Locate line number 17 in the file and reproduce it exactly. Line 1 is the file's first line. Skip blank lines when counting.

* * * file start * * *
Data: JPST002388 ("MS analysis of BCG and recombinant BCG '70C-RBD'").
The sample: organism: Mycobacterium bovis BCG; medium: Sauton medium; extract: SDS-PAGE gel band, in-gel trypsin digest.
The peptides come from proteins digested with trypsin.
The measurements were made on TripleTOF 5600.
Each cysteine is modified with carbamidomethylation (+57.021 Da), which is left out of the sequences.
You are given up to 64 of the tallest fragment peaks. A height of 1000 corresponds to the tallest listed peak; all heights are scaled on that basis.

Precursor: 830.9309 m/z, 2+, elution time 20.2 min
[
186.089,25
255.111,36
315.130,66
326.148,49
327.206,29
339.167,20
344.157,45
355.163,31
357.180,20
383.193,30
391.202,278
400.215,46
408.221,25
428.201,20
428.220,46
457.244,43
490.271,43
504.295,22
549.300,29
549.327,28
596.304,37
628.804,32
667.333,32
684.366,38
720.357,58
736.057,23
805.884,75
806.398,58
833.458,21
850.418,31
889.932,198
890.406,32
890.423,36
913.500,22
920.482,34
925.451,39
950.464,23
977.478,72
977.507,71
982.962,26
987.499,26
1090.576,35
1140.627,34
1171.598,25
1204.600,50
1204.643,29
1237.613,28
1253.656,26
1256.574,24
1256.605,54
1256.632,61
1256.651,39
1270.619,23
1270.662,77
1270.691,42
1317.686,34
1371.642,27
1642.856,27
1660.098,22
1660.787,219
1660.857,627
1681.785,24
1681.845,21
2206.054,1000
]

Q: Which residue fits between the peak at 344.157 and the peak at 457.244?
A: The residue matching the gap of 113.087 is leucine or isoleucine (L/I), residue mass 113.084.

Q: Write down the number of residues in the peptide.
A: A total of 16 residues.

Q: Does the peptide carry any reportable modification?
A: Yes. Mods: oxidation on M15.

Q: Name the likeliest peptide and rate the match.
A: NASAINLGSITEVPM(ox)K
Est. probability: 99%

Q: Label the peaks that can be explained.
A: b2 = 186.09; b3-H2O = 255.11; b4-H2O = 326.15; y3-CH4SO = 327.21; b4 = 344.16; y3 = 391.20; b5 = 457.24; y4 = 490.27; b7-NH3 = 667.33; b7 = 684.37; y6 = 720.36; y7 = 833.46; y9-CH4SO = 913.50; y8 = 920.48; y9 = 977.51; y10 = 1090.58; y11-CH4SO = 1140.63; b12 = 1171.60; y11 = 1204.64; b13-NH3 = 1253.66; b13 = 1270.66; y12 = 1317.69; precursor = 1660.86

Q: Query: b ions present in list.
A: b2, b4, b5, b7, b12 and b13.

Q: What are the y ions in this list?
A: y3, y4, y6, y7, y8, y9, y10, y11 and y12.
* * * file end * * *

357.180,20